CONAN: This is TALK OF THE NATION from NPR News. I'm Neal Conan at the Aspen Ideas Festival. Just looking around this room, there are any number of things that make us different: race, ethnicity, sex to pick just a few. We're all different with our own experiences, but talking about what makes us different can be awkward at best, often very difficult.

These discussions are also becoming more and more important. We're talking today about how we address our differences. Was there a time you wanted to start one of those conversations but didn't? Tell us your story, 800-989-8255. Email us, talk@npr.org. You can also join the conversation at our website. Go to npr.org. Click on TALK OF THE NATION.

Our guests today, my colleagues Michele Norris, host of ALL THINGS CONSIDERED, and Michel Martin, host of TELL ME MORE. Let's go to the phones, and this is Joshua(ph) with us from Tallahassee.

JOSHUA: Hi, I was calling because I found out that in my personal experience, anyone with any particular difference from me I have no difficulty talking to. In fact, my Islamic friends say that they think I'm Islamic. My gay friends say that I probably have some underlying homosexuality because I so easily talk to them.

The one group that I always have had people difficulty speaking to are people who automatically think they have authority over me: an educator or someone with my experience in the job. I think that that's going to always be the place where we learn to become gated. And that's my problem that I've got.

CONAN: I hadn't thought of that as one of the differences, but yeah, speaking with people in authority, Michel, how do you speak truth to power?

MARTIN: You know, I was having an uncomfortable moment because I kind of share his difficulties in that area. Michele, do you want to...?

NORRIS: Well, you know, one of the things that I learned early in life that has served me well as a journalist and at a very young age was how to question authority without being sent to my room.


NORRIS: And that is, you know, one of the things that I try to do. I mean, sometimes you do need to raise your voice or be a bit more pointed, but again, it's not something I think that you should shy away front. It's - I understand the gated, you know, aspect of that conversation, but the point of - and when you talk about differences, I mean, the point of it often is power, and sometimes holding on to your power, sometimes keeping people distant from you, sometimes trying to acquire power that you don't have.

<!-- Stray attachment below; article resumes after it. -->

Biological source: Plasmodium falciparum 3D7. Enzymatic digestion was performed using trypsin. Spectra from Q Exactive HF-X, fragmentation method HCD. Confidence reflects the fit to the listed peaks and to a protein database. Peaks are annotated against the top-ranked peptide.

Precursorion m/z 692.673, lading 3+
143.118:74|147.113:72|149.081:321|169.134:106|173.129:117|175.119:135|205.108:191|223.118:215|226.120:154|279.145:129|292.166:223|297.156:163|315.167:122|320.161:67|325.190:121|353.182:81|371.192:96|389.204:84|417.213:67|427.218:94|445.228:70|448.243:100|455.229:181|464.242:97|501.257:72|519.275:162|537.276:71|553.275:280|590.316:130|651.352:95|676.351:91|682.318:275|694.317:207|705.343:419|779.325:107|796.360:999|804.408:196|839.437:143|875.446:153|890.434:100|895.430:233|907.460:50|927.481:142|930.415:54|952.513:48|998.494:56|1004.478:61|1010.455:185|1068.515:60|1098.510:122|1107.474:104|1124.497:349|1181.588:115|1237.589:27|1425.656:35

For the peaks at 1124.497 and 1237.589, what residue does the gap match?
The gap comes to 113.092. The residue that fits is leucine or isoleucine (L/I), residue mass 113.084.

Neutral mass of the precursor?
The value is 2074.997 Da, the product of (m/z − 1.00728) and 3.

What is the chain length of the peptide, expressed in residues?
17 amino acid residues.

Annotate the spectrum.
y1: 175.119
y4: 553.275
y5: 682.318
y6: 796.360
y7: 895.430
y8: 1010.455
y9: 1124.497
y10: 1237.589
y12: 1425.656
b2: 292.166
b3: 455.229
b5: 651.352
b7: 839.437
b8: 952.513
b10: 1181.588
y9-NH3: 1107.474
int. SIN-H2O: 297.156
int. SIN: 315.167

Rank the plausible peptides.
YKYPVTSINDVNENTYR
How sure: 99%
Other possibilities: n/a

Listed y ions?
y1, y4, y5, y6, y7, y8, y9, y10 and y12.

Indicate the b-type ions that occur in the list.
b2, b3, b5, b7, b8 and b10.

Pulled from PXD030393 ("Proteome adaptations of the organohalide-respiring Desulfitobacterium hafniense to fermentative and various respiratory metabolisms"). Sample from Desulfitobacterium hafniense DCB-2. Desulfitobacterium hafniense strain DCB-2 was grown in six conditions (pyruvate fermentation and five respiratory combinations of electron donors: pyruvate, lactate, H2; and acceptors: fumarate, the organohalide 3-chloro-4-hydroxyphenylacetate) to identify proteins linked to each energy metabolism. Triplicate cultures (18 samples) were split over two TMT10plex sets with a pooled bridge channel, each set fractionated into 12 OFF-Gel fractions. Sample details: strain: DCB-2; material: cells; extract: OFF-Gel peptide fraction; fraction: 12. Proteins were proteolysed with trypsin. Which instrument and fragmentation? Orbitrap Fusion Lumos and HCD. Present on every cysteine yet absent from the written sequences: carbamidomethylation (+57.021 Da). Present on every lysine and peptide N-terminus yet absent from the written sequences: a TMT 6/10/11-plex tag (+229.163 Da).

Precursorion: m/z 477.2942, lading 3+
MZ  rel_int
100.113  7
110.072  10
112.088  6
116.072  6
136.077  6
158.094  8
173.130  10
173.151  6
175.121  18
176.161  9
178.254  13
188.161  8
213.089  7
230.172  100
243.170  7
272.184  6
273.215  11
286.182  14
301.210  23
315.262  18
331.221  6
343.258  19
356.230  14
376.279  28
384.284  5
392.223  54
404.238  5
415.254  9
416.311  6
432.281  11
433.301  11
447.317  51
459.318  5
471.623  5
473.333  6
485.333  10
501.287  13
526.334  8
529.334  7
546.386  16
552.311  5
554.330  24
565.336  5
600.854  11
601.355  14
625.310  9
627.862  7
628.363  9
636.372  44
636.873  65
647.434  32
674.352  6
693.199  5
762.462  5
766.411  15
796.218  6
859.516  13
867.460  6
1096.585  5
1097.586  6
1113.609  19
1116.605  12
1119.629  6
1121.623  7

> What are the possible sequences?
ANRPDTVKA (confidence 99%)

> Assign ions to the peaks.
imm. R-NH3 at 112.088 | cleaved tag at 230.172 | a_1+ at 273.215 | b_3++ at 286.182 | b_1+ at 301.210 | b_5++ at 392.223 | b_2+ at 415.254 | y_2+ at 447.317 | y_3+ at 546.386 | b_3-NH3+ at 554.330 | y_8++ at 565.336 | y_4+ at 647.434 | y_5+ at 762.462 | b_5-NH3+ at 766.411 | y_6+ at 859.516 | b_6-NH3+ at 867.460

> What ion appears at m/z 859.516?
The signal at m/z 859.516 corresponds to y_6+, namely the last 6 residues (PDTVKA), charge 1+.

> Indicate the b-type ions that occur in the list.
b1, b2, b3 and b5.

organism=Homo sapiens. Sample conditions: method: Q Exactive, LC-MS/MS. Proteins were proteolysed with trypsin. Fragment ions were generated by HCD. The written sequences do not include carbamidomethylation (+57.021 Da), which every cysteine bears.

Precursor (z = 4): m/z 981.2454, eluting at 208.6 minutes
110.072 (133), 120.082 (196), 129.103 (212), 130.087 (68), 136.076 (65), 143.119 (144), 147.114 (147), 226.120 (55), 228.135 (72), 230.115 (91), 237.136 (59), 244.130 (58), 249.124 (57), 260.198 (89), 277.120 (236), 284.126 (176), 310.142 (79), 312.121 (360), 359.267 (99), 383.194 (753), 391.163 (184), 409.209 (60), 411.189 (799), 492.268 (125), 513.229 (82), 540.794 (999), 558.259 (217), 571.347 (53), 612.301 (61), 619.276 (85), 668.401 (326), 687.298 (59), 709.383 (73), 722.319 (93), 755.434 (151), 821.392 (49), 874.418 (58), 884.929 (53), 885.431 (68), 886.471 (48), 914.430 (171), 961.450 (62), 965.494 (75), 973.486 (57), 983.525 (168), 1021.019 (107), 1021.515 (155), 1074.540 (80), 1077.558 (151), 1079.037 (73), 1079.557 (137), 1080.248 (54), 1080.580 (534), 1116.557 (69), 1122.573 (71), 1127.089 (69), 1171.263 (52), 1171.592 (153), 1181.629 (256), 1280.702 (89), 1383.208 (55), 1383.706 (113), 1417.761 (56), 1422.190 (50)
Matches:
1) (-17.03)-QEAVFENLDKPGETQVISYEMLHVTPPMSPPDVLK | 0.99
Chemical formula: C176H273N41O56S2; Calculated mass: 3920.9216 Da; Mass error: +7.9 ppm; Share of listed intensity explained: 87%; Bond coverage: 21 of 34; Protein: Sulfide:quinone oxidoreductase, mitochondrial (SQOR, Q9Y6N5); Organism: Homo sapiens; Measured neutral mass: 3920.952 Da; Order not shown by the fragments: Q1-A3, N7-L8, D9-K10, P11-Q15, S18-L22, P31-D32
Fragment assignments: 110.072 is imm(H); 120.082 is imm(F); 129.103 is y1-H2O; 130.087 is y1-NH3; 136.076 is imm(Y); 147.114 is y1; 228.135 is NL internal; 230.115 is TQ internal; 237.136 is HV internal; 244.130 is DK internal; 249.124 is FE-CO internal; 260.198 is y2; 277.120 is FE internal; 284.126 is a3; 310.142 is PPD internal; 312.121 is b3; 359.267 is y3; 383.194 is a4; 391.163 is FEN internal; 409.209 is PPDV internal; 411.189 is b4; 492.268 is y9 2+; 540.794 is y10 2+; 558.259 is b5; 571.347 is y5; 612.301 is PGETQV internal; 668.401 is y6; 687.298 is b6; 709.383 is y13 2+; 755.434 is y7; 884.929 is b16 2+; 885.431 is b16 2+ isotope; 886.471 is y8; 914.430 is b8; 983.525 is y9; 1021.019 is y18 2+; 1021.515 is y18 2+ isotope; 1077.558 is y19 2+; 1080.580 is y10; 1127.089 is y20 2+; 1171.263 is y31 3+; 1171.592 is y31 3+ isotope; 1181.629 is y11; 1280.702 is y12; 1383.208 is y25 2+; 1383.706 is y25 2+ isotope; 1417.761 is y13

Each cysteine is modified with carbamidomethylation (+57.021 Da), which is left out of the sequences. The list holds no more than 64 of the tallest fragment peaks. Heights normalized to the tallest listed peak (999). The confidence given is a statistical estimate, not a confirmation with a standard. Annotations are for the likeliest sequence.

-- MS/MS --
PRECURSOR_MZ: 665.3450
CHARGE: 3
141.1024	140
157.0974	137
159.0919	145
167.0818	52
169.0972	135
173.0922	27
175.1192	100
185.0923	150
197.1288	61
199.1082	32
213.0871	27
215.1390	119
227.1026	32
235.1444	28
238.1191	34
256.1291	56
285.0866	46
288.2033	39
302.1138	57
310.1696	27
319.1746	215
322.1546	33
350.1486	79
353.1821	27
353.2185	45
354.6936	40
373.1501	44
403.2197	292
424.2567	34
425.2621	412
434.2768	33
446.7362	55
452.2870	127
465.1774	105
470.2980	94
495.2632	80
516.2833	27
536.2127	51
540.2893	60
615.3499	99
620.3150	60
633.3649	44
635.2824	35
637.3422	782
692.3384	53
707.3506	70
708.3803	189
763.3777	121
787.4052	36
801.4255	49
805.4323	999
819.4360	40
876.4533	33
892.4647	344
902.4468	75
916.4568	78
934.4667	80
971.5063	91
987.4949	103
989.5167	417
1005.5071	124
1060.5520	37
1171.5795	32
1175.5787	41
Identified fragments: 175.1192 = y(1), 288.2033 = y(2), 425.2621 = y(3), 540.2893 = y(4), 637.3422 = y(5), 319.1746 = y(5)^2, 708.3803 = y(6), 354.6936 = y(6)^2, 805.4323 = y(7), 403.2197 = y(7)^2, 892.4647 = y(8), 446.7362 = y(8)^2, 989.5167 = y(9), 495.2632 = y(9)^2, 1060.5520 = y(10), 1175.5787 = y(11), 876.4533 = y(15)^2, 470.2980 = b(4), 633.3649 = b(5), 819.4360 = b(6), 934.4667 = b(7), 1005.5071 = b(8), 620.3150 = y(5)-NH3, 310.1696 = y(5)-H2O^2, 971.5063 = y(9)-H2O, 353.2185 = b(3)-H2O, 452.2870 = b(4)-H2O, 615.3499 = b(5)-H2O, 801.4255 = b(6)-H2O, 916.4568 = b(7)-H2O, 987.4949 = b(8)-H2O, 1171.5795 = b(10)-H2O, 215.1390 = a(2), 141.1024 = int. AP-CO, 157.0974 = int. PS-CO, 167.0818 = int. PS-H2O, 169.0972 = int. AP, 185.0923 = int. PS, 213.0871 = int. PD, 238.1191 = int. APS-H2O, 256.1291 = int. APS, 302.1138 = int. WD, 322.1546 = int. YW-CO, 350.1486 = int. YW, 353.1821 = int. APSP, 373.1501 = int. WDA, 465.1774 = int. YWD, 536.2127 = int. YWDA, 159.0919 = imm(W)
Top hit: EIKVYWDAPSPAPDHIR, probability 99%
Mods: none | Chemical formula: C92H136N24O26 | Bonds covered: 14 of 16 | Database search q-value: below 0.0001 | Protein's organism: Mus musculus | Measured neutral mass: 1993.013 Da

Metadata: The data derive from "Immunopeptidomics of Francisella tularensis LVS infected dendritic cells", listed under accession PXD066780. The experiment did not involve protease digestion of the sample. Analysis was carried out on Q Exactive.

And so it's part of the equation, and running away from that will get you nowhere.

MARTIN: And don't you think empathy goes a long way, trying to figure out where that other person's coming from kind of goes a long way...

CONAN: I don't know. I spent a lot of time in my room.


MARTIN: Same me. But trying to figure out what is causing that other person to react in the way that he or she is something helps. But yeah, I spent a lot of time in that room, too.

CONAN: Here's an email. Thanks very much for the call, by the way, Joshua. Here's an email that we have from Shirley(ph). Sitting in a meeting with a white male supervisor manager in his late 30s in a corporation of over 7,000 employees with four African-American women who were facing discrimination issues, the white male supervisor blurted: I'm just a white boy from Missouri, and I don't know what you expect of me.

He followed that comment with a silent smirk. I understand he was frustrated. However, this company had diversity training for all of their leaders on an annual basis. Do you think diversity training works in a large corporation? And I suspect that answer is: Well, I guess that depends given the corporation and the trainee.

But that kind of response I don't think is - it is unheard of. It's...

NORRIS: It's not unheard of.

CONAN: It's not unheard of, yeah.

NORRIS: Yeah, that's not unheard of. The journalist in me in that situation would want to say tell me about your life as a white boy from Missouri. I mean, to turn it on him. He put it out there, and I'd want to know more about that. And it might take him out of - because he perhaps was trying to find a comfort zone.

I think that was - you know, we just heard the word gate used as a verb. I think that's probably what he was doing in trying to close the gate and, you know, turn the conversation away from him. But the way to keep that open is to press him and say tell me, you know, what do you mean by that.